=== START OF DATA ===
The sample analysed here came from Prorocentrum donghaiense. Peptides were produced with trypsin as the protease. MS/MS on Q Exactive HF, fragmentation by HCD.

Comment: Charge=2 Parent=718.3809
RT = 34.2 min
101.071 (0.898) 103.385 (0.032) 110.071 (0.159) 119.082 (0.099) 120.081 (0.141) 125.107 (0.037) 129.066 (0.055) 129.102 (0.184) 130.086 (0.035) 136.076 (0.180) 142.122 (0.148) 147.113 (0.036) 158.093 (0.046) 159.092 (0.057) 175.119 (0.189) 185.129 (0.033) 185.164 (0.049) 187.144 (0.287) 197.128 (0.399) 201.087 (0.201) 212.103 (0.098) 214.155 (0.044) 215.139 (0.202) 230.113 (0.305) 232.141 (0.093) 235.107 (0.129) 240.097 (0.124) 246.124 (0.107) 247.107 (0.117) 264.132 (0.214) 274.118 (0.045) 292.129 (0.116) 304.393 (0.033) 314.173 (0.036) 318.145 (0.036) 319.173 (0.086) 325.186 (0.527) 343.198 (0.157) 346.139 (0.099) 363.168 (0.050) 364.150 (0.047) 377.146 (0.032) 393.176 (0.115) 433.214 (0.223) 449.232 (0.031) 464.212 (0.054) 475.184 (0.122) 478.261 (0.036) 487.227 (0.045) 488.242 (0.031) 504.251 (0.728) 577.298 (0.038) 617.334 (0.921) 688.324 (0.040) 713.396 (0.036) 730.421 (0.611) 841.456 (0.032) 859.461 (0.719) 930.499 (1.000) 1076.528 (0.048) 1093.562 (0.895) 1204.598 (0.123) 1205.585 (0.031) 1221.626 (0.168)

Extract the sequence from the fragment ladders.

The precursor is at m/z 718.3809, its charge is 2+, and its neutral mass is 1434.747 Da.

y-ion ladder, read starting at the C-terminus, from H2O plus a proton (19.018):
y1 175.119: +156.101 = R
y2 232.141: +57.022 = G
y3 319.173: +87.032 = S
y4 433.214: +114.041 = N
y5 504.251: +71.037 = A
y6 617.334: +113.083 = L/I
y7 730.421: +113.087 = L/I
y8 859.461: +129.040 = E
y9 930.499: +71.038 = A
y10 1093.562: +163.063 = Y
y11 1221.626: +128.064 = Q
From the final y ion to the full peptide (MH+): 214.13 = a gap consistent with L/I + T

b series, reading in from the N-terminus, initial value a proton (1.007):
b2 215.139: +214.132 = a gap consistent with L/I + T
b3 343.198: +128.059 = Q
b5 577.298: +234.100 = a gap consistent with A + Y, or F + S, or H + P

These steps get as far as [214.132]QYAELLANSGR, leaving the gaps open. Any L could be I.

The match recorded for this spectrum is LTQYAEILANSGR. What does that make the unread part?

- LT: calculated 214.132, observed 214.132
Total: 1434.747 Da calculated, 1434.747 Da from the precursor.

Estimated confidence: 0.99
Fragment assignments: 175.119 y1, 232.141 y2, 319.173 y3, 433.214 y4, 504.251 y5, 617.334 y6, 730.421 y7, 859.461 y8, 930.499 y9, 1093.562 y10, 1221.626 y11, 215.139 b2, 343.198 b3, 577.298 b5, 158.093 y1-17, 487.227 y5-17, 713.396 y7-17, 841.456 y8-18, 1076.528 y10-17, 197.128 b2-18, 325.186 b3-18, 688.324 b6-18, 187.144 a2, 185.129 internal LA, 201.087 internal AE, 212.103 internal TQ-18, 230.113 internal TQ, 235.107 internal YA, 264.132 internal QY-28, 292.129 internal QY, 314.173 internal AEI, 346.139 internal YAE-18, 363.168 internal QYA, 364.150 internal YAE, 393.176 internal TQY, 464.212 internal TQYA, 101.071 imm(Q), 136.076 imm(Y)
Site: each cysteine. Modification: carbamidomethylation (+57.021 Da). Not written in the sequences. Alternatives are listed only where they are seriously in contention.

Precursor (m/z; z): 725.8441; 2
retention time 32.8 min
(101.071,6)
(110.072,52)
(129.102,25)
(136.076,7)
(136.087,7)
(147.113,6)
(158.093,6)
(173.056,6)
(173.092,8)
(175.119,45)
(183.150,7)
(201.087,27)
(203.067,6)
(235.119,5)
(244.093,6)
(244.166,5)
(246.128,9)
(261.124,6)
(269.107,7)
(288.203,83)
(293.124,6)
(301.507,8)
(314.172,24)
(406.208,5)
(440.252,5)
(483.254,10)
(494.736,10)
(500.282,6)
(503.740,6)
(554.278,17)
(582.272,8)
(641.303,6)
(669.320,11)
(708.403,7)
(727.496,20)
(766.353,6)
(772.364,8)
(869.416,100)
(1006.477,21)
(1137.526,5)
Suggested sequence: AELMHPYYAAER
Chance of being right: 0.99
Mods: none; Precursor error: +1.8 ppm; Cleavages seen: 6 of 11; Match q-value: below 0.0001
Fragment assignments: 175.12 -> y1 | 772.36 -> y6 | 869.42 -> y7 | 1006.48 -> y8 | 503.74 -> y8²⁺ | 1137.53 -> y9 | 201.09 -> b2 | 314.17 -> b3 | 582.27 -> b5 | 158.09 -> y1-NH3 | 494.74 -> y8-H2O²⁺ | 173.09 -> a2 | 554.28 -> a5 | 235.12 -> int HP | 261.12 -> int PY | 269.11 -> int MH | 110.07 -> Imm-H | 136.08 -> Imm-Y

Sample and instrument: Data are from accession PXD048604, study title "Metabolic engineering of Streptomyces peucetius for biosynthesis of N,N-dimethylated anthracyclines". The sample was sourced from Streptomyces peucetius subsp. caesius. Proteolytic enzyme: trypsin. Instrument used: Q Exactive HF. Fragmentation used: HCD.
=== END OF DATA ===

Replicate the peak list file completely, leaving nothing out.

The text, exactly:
The sample analysed here came from Prorocentrum donghaiense. Peptides were produced with trypsin as the protease. MS/MS on Q Exactive HF, fragmentation by HCD.

Comment: Charge=2 Parent=718.3809
RT = 34.2 min
101.071 (0.898) 103.385 (0.032) 110.071 (0.159) 119.082 (0.099) 120.081 (0.141) 125.107 (0.037) 129.066 (0.055) 129.102 (0.184) 130.086 (0.035) 136.076 (0.180) 142.122 (0.148) 147.113 (0.036) 158.093 (0.046) 159.092 (0.057) 175.119 (0.189) 185.129 (0.033) 185.164 (0.049) 187.144 (0.287) 197.128 (0.399) 201.087 (0.201) 212.103 (0.098) 214.155 (0.044) 215.139 (0.202) 230.113 (0.305) 232.141 (0.093) 235.107 (0.129) 240.097 (0.124) 246.124 (0.107) 247.107 (0.117) 264.132 (0.214) 274.118 (0.045) 292.129 (0.116) 304.393 (0.033) 314.173 (0.036) 318.145 (0.036) 319.173 (0.086) 325.186 (0.527) 343.198 (0.157) 346.139 (0.099) 363.168 (0.050) 364.150 (0.047) 377.146 (0.032) 393.176 (0.115) 433.214 (0.223) 449.232 (0.031) 464.212 (0.054) 475.184 (0.122) 478.261 (0.036) 487.227 (0.045) 488.242 (0.031) 504.251 (0.728) 577.298 (0.038) 617.334 (0.921) 688.324 (0.040) 713.396 (0.036) 730.421 (0.611) 841.456 (0.032) 859.461 (0.719) 930.499 (1.000) 1076.528 (0.048) 1093.562 (0.895) 1204.598 (0.123) 1205.585 (0.031) 1221.626 (0.168)

Extract the sequence from the fragment ladders.

The precursor is at m/z 718.3809, its charge is 2+, and its neutral mass is 1434.747 Da.

y-ion ladder, read starting at the C-terminus, from H2O plus a proton (19.018):
y1 175.119: +156.101 = R
y2 232.141: +57.022 = G
y3 319.173: +87.032 = S
y4 433.214: +114.041 = N
y5 504.251: +71.037 = A
y6 617.334: +113.083 = L/I
y7 730.421: +113.087 = L/I
y8 859.461: +129.040 = E
y9 930.499: +71.038 = A
y10 1093.562: +163.063 = Y
y11 1221.626: +128.064 = Q
From the final y ion to the full peptide (MH+): 214.13 = a gap consistent with L/I + T

b series, reading in from the N-terminus, initial value a proton (1.007):
b2 215.139: +214.132 = a gap consistent with L/I + T
b3 343.198: +128.059 = Q
b5 577.298: +234.100 = a gap consistent with A + Y, or F + S, or H + P

These steps get as far as [214.132]QYAELLANSGR, leaving the gaps open. Any L could be I.

The match recorded for this spectrum is LTQYAEILANSGR. What does that make the unread part?

- LT: calculated 214.132, observed 214.132
Total: 1434.747 Da calculated, 1434.747 Da from the precursor.

Estimated confidence: 0.99
Fragment assignments: 175.119 y1, 232.141 y2, 319.173 y3, 433.214 y4, 504.251 y5, 617.334 y6, 730.421 y7, 859.461 y8, 930.499 y9, 1093.562 y10, 1221.626 y11, 215.139 b2, 343.198 b3, 577.298 b5, 158.093 y1-17, 487.227 y5-17, 713.396 y7-17, 841.456 y8-18, 1076.528 y10-17, 197.128 b2-18, 325.186 b3-18, 688.324 b6-18, 187.144 a2, 185.129 internal LA, 201.087 internal AE, 212.103 internal TQ-18, 230.113 internal TQ, 235.107 internal YA, 264.132 internal QY-28, 292.129 internal QY, 314.173 internal AEI, 346.139 internal YAE-18, 363.168 internal QYA, 364.150 internal YAE, 393.176 internal TQY, 464.212 internal TQYA, 101.071 imm(Q), 136.076 imm(Y)
Site: each cysteine. Modification: carbamidomethylation (+57.021 Da). Not written in the sequences. Alternatives are listed only where they are seriously in contention.

Precursor (m/z; z): 725.8441; 2
retention time 32.8 min
(101.071,6)
(110.072,52)
(129.102,25)
(136.076,7)
(136.087,7)
(147.113,6)
(158.093,6)
(173.056,6)
(173.092,8)
(175.119,45)
(183.150,7)
(201.087,27)
(203.067,6)
(235.119,5)
(244.093,6)
(244.166,5)
(246.128,9)
(261.124,6)
(269.107,7)
(288.203,83)
(293.124,6)
(301.507,8)
(314.172,24)
(406.208,5)
(440.252,5)
(483.254,10)
(494.736,10)
(500.282,6)
(503.740,6)
(554.278,17)
(582.272,8)
(641.303,6)
(669.320,11)
(708.403,7)
(727.496,20)
(766.353,6)
(772.364,8)
(869.416,100)
(1006.477,21)
(1137.526,5)
Suggested sequence: AELMHPYYAAER
Chance of being right: 0.99
Mods: none; Precursor error: +1.8 ppm; Cleavages seen: 6 of 11; Match q-value: below 0.0001
Fragment assignments: 175.12 -> y1 | 772.36 -> y6 | 869.42 -> y7 | 1006.48 -> y8 | 503.74 -> y8²⁺ | 1137.53 -> y9 | 201.09 -> b2 | 314.17 -> b3 | 582.27 -> b5 | 158.09 -> y1-NH3 | 494.74 -> y8-H2O²⁺ | 173.09 -> a2 | 554.28 -> a5 | 235.12 -> int HP | 261.12 -> int PY | 269.11 -> int MH | 110.07 -> Imm-H | 136.08 -> Imm-Y

Sample and instrument: Data are from accession PXD048604, study title "Metabolic engineering of Streptomyces peucetius for biosynthesis of N,N-dimethylated anthracyclines". The sample was sourced from Streptomyces peucetius subsp. caesius. Proteolytic enzyme: trypsin. Instrument used: Q Exactive HF. Fragmentation used: HCD.